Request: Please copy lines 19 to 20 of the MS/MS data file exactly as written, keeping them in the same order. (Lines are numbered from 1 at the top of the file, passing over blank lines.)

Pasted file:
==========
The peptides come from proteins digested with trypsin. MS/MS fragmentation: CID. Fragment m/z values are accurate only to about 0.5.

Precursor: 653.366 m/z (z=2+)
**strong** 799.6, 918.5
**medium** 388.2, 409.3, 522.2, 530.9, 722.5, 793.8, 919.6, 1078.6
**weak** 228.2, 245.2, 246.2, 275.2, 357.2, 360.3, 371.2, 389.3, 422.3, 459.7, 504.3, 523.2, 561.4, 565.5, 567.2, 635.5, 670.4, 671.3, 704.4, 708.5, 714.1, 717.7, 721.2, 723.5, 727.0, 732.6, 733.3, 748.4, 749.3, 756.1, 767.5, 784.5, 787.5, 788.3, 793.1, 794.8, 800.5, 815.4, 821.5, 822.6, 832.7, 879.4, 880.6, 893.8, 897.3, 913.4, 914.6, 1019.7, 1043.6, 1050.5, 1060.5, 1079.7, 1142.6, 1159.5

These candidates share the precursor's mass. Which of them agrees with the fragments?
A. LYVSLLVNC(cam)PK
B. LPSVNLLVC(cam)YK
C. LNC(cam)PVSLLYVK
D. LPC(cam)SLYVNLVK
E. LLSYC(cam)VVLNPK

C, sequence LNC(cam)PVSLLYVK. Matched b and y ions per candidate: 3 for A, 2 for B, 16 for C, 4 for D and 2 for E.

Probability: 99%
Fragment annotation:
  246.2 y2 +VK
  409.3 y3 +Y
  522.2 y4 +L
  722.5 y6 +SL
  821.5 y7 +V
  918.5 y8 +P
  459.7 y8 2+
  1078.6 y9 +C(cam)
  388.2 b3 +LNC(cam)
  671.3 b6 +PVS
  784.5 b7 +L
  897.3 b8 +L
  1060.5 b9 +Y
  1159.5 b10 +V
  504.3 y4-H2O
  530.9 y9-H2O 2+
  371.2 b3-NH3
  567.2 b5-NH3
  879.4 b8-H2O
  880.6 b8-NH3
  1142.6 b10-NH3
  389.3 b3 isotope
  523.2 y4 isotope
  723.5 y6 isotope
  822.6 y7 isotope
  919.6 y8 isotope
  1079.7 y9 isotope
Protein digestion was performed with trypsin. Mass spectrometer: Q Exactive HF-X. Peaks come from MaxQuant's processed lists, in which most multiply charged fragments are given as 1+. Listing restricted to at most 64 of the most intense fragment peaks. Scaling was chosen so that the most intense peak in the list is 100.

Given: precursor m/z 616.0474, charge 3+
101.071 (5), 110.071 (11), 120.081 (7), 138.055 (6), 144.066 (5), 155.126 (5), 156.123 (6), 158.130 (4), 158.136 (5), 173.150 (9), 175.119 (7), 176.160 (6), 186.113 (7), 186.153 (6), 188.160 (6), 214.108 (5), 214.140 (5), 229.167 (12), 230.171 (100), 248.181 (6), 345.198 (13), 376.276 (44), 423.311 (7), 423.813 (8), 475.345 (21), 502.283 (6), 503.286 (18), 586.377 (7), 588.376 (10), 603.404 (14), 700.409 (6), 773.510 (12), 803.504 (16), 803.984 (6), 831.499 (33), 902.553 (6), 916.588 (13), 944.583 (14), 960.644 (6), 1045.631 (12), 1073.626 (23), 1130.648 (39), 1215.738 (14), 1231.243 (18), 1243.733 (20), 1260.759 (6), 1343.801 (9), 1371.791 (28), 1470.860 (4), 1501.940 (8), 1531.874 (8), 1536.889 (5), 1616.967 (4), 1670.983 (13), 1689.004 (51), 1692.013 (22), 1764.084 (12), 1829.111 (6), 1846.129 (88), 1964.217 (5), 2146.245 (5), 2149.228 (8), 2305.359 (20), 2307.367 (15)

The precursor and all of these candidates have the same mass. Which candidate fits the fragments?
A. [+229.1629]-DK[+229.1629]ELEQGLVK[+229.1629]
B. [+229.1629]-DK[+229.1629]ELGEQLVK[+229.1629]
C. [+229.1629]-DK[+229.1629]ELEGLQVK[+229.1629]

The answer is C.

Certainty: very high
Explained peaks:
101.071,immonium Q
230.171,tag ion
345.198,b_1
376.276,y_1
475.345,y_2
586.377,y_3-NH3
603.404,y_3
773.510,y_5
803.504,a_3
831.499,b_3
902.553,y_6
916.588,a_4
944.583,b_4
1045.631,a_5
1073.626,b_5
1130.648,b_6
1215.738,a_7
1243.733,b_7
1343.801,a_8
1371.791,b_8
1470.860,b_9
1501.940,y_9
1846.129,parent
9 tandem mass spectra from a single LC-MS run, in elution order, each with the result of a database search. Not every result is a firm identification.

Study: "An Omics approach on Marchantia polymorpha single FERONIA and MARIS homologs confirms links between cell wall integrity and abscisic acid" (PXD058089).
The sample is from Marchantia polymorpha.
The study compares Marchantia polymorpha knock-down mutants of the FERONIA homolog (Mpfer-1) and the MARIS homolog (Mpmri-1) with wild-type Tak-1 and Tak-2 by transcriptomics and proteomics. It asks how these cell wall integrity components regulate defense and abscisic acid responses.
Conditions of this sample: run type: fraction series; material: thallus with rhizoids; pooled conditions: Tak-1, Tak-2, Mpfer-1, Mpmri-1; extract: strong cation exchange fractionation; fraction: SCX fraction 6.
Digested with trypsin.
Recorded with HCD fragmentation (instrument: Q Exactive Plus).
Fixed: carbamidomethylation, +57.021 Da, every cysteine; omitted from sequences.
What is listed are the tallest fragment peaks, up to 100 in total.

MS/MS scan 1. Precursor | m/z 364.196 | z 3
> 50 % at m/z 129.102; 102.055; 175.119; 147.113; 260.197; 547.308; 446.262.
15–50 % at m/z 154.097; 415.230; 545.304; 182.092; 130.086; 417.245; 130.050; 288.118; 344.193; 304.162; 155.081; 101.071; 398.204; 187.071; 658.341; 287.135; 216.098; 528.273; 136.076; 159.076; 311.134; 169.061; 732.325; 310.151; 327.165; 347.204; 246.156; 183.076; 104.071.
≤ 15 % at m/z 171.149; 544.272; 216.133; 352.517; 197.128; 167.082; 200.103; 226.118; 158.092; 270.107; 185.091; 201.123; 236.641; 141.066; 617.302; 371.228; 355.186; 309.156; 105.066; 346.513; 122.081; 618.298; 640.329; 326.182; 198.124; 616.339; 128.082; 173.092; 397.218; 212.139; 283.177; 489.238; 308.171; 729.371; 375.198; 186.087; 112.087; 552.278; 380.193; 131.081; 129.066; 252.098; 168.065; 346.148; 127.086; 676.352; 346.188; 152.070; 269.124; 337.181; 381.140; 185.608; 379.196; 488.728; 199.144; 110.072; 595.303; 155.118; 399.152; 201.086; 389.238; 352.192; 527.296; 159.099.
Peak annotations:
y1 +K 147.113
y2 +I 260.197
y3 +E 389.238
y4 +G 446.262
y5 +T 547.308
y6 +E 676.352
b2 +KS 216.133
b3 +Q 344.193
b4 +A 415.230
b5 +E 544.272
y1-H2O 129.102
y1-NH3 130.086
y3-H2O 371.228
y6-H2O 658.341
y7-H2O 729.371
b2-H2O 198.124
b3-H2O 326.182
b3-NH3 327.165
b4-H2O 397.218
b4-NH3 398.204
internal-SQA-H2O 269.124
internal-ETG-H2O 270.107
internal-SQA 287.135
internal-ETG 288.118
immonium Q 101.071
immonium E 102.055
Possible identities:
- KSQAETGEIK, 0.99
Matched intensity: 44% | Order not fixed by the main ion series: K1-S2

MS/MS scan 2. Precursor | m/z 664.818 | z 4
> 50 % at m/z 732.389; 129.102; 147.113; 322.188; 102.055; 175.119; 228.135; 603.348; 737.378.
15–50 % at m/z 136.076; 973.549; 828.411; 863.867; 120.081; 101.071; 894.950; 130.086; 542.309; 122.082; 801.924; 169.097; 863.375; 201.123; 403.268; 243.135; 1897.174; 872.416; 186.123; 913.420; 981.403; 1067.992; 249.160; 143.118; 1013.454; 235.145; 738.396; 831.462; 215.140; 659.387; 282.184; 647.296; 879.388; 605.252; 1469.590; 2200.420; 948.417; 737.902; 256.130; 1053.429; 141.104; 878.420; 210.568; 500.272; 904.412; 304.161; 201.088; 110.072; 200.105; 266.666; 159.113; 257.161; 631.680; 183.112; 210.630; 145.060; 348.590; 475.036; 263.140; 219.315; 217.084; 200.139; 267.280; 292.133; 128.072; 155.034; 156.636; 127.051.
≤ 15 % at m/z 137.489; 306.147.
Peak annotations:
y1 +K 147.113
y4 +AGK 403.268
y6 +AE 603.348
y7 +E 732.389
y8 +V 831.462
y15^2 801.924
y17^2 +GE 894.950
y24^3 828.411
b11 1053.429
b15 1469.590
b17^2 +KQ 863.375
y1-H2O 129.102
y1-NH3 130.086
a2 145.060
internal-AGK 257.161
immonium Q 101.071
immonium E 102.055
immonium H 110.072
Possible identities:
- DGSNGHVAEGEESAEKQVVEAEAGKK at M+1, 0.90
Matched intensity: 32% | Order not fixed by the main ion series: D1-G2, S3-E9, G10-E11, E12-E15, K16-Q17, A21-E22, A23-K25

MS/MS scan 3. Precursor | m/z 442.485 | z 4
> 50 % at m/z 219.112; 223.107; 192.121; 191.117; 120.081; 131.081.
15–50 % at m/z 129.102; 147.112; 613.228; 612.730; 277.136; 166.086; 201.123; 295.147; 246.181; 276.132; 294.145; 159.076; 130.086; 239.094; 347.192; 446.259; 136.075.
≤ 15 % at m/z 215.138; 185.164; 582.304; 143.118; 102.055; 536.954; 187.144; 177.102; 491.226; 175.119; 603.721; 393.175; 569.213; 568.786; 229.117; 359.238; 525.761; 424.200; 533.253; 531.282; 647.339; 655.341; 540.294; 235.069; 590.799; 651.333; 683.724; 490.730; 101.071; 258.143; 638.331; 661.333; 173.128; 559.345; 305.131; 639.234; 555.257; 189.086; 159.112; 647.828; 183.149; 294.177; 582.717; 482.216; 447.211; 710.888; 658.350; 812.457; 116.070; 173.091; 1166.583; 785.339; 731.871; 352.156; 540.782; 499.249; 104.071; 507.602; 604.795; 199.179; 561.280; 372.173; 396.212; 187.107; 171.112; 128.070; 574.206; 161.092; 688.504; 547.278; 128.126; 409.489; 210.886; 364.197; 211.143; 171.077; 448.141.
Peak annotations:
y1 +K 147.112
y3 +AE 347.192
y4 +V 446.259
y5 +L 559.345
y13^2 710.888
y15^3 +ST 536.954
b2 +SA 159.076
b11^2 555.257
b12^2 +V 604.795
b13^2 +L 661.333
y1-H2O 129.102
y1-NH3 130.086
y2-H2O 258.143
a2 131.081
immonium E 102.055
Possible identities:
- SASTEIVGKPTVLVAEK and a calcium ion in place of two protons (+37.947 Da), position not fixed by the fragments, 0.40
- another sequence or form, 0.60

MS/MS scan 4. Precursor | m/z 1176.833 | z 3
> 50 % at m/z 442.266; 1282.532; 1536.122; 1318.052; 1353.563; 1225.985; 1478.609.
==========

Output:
  821.5 y7 +V
  918.5 y8 +P